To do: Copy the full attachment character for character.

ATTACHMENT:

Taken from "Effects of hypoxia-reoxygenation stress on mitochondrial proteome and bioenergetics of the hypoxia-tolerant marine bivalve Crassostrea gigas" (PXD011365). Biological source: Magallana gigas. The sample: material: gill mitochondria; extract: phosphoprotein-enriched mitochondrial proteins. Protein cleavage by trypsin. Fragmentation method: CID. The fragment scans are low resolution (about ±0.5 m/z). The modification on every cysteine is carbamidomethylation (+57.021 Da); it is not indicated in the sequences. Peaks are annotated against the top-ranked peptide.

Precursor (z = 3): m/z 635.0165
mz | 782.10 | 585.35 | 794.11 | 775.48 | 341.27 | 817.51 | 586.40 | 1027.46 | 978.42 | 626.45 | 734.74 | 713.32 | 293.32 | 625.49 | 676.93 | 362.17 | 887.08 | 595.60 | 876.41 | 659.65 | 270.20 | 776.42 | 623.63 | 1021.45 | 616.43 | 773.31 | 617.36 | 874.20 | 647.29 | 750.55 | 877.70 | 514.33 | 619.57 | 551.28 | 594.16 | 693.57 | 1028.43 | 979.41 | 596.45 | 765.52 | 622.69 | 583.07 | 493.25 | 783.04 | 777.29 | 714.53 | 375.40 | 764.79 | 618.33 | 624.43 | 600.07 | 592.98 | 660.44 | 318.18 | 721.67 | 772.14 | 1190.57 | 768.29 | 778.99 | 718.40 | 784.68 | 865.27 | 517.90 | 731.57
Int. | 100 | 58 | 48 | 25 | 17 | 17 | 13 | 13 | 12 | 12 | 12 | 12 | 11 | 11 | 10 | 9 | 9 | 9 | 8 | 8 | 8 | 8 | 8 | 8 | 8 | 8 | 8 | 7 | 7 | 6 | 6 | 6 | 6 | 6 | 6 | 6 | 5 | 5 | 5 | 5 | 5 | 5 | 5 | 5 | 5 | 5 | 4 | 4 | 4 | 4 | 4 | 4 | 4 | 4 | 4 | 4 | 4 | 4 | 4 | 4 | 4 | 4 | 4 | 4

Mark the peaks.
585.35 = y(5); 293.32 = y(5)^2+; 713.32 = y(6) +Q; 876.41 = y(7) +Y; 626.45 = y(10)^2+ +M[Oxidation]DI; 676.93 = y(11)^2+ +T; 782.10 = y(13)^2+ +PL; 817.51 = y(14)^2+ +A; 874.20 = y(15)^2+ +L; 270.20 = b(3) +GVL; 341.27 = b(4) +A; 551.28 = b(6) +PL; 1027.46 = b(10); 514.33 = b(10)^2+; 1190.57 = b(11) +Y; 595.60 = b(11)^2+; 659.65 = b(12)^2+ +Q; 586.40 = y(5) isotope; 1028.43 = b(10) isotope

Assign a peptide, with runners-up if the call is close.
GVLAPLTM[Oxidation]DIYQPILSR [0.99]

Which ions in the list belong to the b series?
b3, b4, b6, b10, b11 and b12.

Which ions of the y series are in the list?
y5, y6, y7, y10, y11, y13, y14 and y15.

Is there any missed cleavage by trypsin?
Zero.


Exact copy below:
Taken from "Effects of hypoxia-reoxygenation stress on mitochondrial proteome and bioenergetics of the hypoxia-tolerant marine bivalve Crassostrea gigas" (PXD011365). Biological source: Magallana gigas. The sample: material: gill mitochondria; extract: phosphoprotein-enriched mitochondrial proteins. Protein cleavage by trypsin. Fragmentation method: CID. The fragment scans are low resolution (about ±0.5 m/z). The modification on every cysteine is carbamidomethylation (+57.021 Da); it is not indicated in the sequences. Peaks are annotated against the top-ranked peptide.

Precursor (z = 3): m/z 635.0165
mz | 782.10 | 585.35 | 794.11 | 775.48 | 341.27 | 817.51 | 586.40 | 1027.46 | 978.42 | 626.45 | 734.74 | 713.32 | 293.32 | 625.49 | 676.93 | 362.17 | 887.08 | 595.60 | 876.41 | 659.65 | 270.20 | 776.42 | 623.63 | 1021.45 | 616.43 | 773.31 | 617.36 | 874.20 | 647.29 | 750.55 | 877.70 | 514.33 | 619.57 | 551.28 | 594.16 | 693.57 | 1028.43 | 979.41 | 596.45 | 765.52 | 622.69 | 583.07 | 493.25 | 783.04 | 777.29 | 714.53 | 375.40 | 764.79 | 618.33 | 624.43 | 600.07 | 592.98 | 660.44 | 318.18 | 721.67 | 772.14 | 1190.57 | 768.29 | 778.99 | 718.40 | 784.68 | 865.27 | 517.90 | 731.57
Int. | 100 | 58 | 48 | 25 | 17 | 17 | 13 | 13 | 12 | 12 | 12 | 12 | 11 | 11 | 10 | 9 | 9 | 9 | 8 | 8 | 8 | 8 | 8 | 8 | 8 | 8 | 8 | 7 | 7 | 6 | 6 | 6 | 6 | 6 | 6 | 6 | 5 | 5 | 5 | 5 | 5 | 5 | 5 | 5 | 5 | 5 | 4 | 4 | 4 | 4 | 4 | 4 | 4 | 4 | 4 | 4 | 4 | 4 | 4 | 4 | 4 | 4 | 4 | 4

Mark the peaks.
585.35 = y(5); 293.32 = y(5)^2+; 713.32 = y(6) +Q; 876.41 = y(7) +Y; 626.45 = y(10)^2+ +M[Oxidation]DI; 676.93 = y(11)^2+ +T; 782.10 = y(13)^2+ +PL; 817.51 = y(14)^2+ +A; 874.20 = y(15)^2+ +L; 270.20 = b(3) +GVL; 341.27 = b(4) +A; 551.28 = b(6) +PL; 1027.46 = b(10); 514.33 = b(10)^2+; 1190.57 = b(11) +Y; 595.60 = b(11)^2+; 659.65 = b(12)^2+ +Q; 586.40 = y(5) isotope; 1028.43 = b(10) isotope

Assign a peptide, with runners-up if the call is close.
GVLAPLTM[Oxidation]DIYQPILSR [0.99]

Which ions in the list belong to the b series?
b3, b4, b6, b10, b11 and b12.

Which ions of the y series are in the list?
y5, y6, y7, y10, y11, y13, y14 and y15.

Is there any missed cleavage by trypsin?
Zero.